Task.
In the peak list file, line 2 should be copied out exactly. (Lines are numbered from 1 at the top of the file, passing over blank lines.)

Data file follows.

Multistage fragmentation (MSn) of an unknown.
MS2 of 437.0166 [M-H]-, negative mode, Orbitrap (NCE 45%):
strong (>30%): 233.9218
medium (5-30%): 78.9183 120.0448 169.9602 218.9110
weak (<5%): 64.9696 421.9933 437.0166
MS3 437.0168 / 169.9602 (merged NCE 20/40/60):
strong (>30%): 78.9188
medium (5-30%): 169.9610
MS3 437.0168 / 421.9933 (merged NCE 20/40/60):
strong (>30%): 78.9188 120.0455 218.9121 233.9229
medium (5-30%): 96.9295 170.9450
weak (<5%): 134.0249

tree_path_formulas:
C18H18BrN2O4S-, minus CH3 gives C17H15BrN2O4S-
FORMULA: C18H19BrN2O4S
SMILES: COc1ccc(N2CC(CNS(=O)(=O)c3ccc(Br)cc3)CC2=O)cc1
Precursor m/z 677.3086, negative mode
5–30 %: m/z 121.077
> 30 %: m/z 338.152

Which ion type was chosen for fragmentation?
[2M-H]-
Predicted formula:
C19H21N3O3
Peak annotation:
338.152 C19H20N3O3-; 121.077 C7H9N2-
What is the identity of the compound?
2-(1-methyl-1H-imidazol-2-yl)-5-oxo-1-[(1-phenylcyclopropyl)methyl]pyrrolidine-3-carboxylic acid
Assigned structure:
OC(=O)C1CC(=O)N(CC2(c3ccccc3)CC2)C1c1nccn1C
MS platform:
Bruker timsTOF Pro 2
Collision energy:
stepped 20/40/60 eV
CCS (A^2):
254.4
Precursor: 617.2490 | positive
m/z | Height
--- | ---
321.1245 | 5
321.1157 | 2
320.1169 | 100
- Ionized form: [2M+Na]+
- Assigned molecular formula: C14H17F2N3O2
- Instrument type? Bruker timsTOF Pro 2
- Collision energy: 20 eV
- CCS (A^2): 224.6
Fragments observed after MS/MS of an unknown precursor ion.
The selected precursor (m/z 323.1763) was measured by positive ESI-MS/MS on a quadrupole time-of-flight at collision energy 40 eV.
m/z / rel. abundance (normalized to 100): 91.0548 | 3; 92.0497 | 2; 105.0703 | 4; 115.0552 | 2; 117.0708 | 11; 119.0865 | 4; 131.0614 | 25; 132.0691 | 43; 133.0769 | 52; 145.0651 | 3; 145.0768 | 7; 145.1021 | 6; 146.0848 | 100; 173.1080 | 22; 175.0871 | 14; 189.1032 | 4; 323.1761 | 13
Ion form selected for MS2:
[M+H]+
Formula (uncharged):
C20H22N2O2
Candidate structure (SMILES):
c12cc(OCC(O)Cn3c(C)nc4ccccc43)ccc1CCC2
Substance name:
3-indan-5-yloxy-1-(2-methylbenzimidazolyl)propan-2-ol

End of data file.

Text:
MS2 of 437.0166 [M-H]-, negative mode, Orbitrap (NCE 45%):